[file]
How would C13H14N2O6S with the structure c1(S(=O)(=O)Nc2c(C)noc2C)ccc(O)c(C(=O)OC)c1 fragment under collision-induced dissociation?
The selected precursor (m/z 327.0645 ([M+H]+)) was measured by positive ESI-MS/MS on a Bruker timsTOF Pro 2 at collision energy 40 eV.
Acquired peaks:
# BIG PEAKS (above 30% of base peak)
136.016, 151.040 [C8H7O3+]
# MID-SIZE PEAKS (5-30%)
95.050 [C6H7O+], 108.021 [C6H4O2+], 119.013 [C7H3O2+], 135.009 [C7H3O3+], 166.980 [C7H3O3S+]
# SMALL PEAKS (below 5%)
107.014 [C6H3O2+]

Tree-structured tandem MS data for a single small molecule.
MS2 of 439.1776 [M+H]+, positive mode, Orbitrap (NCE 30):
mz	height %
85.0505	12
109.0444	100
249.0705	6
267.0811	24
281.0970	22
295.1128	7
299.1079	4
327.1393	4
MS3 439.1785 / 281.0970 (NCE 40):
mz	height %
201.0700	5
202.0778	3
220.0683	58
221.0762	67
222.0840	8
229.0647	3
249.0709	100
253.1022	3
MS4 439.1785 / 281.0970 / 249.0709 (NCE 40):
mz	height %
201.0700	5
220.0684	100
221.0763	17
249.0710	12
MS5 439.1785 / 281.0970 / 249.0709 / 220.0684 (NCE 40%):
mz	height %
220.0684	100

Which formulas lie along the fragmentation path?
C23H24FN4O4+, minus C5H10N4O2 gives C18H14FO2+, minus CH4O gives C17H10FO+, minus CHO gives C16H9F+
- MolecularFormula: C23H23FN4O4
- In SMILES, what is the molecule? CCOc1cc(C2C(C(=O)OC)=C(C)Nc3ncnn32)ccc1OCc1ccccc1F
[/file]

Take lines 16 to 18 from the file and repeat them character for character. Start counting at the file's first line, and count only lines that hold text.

267.0811	24
281.0970	22
295.1128	7